SAFe is a programming knowledge base that aims to enable you to apply lean-agile practices at enterprise scale. Will it take your development projects where they need to go?
By Matt Heusser
[Editor’s note: This article was updated on June 22, 2015.]
“Size clearly matters. You probably couldn’t run an XP (Extreme Programming) Project with a hundred programmers. Nor 50. Nor 20, probably. Ten is definitely doable …” – Kent Beck, “Extreme Programming Explained: Embrace Change,” 1st Edition, [Publication date: 2000]
These days, some software teams have hundreds of programmers. Many of them are on multi-year projects and working on ongoing programs – software that might have a shelf life of more than a decade. Those projects are complex, in-flight and with no easy concept of done.
Agile software development methodologies, in which individuals, interactions and cross-functional teams are valued over processes, comprehensive documentation and set-in-stone plans, have been nothing if not disruptive for big companies used to tight controls on developing the custom software they need to run their business.
Enter Dean Leffingwell’s SAFe – the Scaled Agile Framework – a framework designed by Scaled Agile, Inc. out of Boulder, Colo. to allow large organizations to move toward a more agile way of working. By large we mean more than a thousand people in IT, and more than 250 in software development, though it can be just as effective for teams of 50–100 people. [Note: SAFe and Scaled Agile Framework are registered trademarks of Scaled Agile, Inc.]
Take a look at the above image. Called the “big picture” within the company, it presents all of SAFe in one picture. The portfolio vision sketches out epics, strategy and value streams. The program level, where 50-125 people at a time work on a specific program, is well-represented. Below the program level is the team level.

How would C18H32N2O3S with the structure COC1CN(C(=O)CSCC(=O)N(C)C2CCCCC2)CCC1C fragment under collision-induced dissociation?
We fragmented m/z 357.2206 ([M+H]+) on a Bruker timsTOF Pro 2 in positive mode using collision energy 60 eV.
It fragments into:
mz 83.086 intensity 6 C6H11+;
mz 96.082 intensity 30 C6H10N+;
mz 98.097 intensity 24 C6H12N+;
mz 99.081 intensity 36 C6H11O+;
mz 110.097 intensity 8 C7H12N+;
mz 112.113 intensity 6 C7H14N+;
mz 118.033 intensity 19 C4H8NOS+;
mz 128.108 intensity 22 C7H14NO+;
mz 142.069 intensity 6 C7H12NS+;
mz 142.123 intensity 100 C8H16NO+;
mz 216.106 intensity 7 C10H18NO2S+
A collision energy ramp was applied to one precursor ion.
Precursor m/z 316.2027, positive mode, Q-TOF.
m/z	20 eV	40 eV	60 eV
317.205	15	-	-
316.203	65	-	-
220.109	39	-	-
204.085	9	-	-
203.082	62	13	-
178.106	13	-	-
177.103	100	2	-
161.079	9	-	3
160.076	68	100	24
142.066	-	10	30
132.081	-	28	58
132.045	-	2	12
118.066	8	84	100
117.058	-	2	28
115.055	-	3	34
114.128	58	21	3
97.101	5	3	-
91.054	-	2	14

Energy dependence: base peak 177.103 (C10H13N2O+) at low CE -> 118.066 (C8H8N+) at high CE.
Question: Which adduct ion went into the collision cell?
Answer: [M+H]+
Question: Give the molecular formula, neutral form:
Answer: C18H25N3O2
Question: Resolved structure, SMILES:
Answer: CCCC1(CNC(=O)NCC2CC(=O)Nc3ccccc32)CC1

Historically, scrum, extreme programming and other agile methods tend to focus, and stop, at the team level. SAFe presents a single, unified view of the work to executives, allowing them to drill down for details or up for trends and analysis.
A team in SAFe might be 8 to ten people, with everything they need to deliver software, end-to-end: requirements, coding, testing and deployment. Several teams create what SAFe calls a release train, which organizes around a program (more on that below). That’s a single project, or at least, one program-of-projects. It has a single line item in a budget – the company is buying one specific thing. This is the “small project” the executive talks about.
A portfolio is a collection of these programs, the total amount of budget dollars within IT going into software development. SAFe calls this “Program Portfolio Management,” and suggests that one office have the responsibility for strategy and investment funding, program management and funding.
All aboard the release train
In SAFe terms, the “Release Train” is the team-of-teams, typically 50–125 individuals. Like a real train, the release train runs on a schedule, though that schedule can be as flexible as your organization needs it to be. This Program Increment (PI) is described in more detail below. SAFe suggests that people involved in a release train be dedicated full-time to that release train, regardless of reporting structure.